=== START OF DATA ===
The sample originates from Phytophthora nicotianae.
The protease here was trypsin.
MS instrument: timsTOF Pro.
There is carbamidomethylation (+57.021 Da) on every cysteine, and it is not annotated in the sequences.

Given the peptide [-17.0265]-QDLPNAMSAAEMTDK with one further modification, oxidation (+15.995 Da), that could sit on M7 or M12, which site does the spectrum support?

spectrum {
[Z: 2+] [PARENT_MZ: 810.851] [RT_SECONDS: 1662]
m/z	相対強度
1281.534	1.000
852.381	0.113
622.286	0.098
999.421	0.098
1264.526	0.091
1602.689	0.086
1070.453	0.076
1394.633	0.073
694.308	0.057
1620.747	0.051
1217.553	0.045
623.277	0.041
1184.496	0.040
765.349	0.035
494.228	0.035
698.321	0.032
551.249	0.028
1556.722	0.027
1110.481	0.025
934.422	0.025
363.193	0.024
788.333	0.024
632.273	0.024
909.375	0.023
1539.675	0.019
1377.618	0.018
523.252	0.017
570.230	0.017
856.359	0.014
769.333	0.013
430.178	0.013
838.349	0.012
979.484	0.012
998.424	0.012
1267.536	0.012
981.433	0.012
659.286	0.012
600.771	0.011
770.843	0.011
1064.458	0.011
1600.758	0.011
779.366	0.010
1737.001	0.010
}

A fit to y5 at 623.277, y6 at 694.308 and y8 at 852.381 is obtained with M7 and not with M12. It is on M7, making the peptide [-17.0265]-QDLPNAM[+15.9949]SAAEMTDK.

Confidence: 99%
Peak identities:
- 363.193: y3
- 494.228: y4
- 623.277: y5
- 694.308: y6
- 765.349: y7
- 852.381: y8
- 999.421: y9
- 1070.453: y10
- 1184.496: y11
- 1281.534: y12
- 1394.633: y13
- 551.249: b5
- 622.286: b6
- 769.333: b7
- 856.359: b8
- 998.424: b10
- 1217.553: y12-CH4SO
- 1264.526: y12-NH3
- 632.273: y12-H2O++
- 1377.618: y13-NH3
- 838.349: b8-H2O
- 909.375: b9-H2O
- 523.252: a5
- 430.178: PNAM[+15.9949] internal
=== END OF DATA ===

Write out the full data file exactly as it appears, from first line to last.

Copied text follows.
The sample originates from Phytophthora nicotianae.
The protease here was trypsin.
MS instrument: timsTOF Pro.
There is carbamidomethylation (+57.021 Da) on every cysteine, and it is not annotated in the sequences.

Given the peptide [-17.0265]-QDLPNAMSAAEMTDK with one further modification, oxidation (+15.995 Da), that could sit on M7 or M12, which site does the spectrum support?

spectrum {
[Z: 2+] [PARENT_MZ: 810.851] [RT_SECONDS: 1662]
m/z	相対強度
1281.534	1.000
852.381	0.113
622.286	0.098
999.421	0.098
1264.526	0.091
1602.689	0.086
1070.453	0.076
1394.633	0.073
694.308	0.057
1620.747	0.051
1217.553	0.045
623.277	0.041
1184.496	0.040
765.349	0.035
494.228	0.035
698.321	0.032
551.249	0.028
1556.722	0.027
1110.481	0.025
934.422	0.025
363.193	0.024
788.333	0.024
632.273	0.024
909.375	0.023
1539.675	0.019
1377.618	0.018
523.252	0.017
570.230	0.017
856.359	0.014
769.333	0.013
430.178	0.013
838.349	0.012
979.484	0.012
998.424	0.012
1267.536	0.012
981.433	0.012
659.286	0.012
600.771	0.011
770.843	0.011
1064.458	0.011
1600.758	0.011
779.366	0.010
1737.001	0.010
}

A fit to y5 at 623.277, y6 at 694.308 and y8 at 852.381 is obtained with M7 and not with M12. It is on M7, making the peptide [-17.0265]-QDLPNAM[+15.9949]SAAEMTDK.

Confidence: 99%
Peak identities:
- 363.193: y3
- 494.228: y4
- 623.277: y5
- 694.308: y6
- 765.349: y7
- 852.381: y8
- 999.421: y9
- 1070.453: y10
- 1184.496: y11
- 1281.534: y12
- 1394.633: y13
- 551.249: b5
- 622.286: b6
- 769.333: b7
- 856.359: b8
- 998.424: b10
- 1217.553: y12-CH4SO
- 1264.526: y12-NH3
- 632.273: y12-H2O++
- 1377.618: y13-NH3
- 838.349: b8-H2O
- 909.375: b9-H2O
- 523.252: a5
- 430.178: PNAM[+15.9949] internal